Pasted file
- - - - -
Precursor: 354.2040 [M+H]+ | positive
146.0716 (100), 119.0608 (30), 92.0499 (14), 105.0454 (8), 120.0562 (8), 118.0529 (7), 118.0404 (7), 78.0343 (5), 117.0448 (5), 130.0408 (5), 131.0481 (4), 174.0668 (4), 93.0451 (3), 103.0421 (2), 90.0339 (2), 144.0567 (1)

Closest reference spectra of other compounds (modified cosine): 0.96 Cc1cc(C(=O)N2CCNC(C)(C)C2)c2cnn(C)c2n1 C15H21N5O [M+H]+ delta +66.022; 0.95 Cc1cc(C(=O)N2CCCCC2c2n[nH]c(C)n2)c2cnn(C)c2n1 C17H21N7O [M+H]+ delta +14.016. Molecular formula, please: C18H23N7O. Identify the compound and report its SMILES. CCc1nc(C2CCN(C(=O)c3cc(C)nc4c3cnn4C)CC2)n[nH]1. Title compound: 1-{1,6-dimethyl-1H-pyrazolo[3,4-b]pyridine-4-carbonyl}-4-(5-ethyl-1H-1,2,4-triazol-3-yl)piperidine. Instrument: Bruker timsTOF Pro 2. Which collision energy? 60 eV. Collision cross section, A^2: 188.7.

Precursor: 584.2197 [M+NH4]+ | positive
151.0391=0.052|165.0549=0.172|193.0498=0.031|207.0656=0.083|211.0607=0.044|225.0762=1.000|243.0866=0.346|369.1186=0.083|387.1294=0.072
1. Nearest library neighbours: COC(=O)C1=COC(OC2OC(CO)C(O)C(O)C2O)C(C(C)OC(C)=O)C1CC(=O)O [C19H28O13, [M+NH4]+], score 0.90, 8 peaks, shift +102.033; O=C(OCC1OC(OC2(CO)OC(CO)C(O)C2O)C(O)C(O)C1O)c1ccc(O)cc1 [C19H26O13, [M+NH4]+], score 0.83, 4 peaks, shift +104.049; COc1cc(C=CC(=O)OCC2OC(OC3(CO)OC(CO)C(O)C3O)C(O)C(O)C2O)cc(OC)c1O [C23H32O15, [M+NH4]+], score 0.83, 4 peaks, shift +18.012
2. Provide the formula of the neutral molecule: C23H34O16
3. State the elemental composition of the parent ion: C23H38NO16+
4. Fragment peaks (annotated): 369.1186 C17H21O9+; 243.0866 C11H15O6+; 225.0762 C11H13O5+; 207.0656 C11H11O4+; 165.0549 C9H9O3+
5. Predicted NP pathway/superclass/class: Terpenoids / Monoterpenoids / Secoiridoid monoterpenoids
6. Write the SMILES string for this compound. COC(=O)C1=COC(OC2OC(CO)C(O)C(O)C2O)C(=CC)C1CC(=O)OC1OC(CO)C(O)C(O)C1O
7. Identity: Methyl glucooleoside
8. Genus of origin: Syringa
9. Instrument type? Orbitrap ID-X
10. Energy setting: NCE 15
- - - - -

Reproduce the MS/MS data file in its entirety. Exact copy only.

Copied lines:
Precursor: 354.2040 [M+H]+ | positive
146.0716 (100), 119.0608 (30), 92.0499 (14), 105.0454 (8), 120.0562 (8), 118.0529 (7), 118.0404 (7), 78.0343 (5), 117.0448 (5), 130.0408 (5), 131.0481 (4), 174.0668 (4), 93.0451 (3), 103.0421 (2), 90.0339 (2), 144.0567 (1)

Closest reference spectra of other compounds (modified cosine): 0.96 Cc1cc(C(=O)N2CCNC(C)(C)C2)c2cnn(C)c2n1 C15H21N5O [M+H]+ delta +66.022; 0.95 Cc1cc(C(=O)N2CCCCC2c2n[nH]c(C)n2)c2cnn(C)c2n1 C17H21N7O [M+H]+ delta +14.016. Molecular formula, please: C18H23N7O. Identify the compound and report its SMILES. CCc1nc(C2CCN(C(=O)c3cc(C)nc4c3cnn4C)CC2)n[nH]1. Title compound: 1-{1,6-dimethyl-1H-pyrazolo[3,4-b]pyridine-4-carbonyl}-4-(5-ethyl-1H-1,2,4-triazol-3-yl)piperidine. Instrument: Bruker timsTOF Pro 2. Which collision energy? 60 eV. Collision cross section, A^2: 188.7.

Precursor: 584.2197 [M+NH4]+ | positive
151.0391=0.052|165.0549=0.172|193.0498=0.031|207.0656=0.083|211.0607=0.044|225.0762=1.000|243.0866=0.346|369.1186=0.083|387.1294=0.072
1. Nearest library neighbours: COC(=O)C1=COC(OC2OC(CO)C(O)C(O)C2O)C(C(C)OC(C)=O)C1CC(=O)O [C19H28O13, [M+NH4]+], score 0.90, 8 peaks, shift +102.033; O=C(OCC1OC(OC2(CO)OC(CO)C(O)C2O)C(O)C(O)C1O)c1ccc(O)cc1 [C19H26O13, [M+NH4]+], score 0.83, 4 peaks, shift +104.049; COc1cc(C=CC(=O)OCC2OC(OC3(CO)OC(CO)C(O)C3O)C(O)C(O)C2O)cc(OC)c1O [C23H32O15, [M+NH4]+], score 0.83, 4 peaks, shift +18.012
2. Provide the formula of the neutral molecule: C23H34O16
3. State the elemental composition of the parent ion: C23H38NO16+
4. Fragment peaks (annotated): 369.1186 C17H21O9+; 243.0866 C11H15O6+; 225.0762 C11H13O5+; 207.0656 C11H11O4+; 165.0549 C9H9O3+
5. Predicted NP pathway/superclass/class: Terpenoids / Monoterpenoids / Secoiridoid monoterpenoids
6. Write the SMILES string for this compound. COC(=O)C1=COC(OC2OC(CO)C(O)C(O)C2O)C(=CC)C1CC(=O)OC1OC(CO)C(O)C(O)C1O
7. Identity: Methyl glucooleoside
8. Genus of origin: Syringa
9. Instrument type? Orbitrap ID-X
10. Energy setting: NCE 15